Indicators of Problem Design

The concept of good or bad design is relative. At the same time, there are some programming standards, which in most cases guarantee effectiveness, maintainability, and testability. For example, in object-oriented languages, this is the use of encapsulation, inheritance, and polymorphism. There is a set of design patterns that in a number of cases have a positive or negative effect on the application design depending on the situation. On the other hand, there are opposites, following which sometimes leads to the problem design.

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Composition and Interfaces in OOP World

In the object-oriented programming world, the concept of inheritance has been criticized for a long time.

There are quite a lot of arguments:

  • A derived class inherits all the parent’s data and behavior that is not always necessary. When modifying a parent class, some data and behavior that are not supposed to be in the derived class get into it;
  • Virtual methods are less productive. If a language allows declaring a non-virtual method, what would you do when you need to override one in an inherited method? You can mark the method with the new keyword, however, in this case, polymorphism will not work. The consequent use of this object may cause unexpected behavior, depending on the type the object is going to be converted to.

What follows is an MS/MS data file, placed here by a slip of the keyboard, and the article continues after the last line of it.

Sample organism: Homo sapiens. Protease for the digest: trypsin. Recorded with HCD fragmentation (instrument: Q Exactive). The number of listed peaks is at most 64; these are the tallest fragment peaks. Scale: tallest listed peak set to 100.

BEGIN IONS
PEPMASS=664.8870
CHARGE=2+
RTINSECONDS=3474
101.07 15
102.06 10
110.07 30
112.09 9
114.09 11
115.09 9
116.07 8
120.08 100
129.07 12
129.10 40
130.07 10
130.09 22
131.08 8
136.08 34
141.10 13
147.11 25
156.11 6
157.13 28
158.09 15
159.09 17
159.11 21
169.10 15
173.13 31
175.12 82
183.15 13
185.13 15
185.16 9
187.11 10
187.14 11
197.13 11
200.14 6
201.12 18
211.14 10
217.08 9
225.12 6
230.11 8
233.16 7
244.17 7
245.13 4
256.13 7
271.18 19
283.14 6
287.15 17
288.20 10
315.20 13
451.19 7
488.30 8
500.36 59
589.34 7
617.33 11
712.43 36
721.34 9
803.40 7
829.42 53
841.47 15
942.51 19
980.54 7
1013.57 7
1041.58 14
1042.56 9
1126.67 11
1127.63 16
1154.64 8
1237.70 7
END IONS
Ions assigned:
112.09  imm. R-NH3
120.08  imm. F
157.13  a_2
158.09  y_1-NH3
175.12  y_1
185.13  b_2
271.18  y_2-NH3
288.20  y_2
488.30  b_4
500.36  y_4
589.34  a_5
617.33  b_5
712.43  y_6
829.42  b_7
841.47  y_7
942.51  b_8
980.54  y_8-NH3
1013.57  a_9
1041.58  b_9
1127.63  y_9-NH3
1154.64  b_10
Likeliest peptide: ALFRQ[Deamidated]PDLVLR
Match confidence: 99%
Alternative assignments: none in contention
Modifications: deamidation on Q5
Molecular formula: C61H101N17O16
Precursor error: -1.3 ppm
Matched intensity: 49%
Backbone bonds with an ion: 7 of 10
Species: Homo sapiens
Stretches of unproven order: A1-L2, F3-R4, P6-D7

• The vast majority of languages do not allow multiple inheritance.
  • There are tasks where inheritance is helpless. Consider the case, when you need to create a container (array, list, or set) and implement the same behavior for elements with different types. In addition, you need to provide static typing. In this case, generics will come to help.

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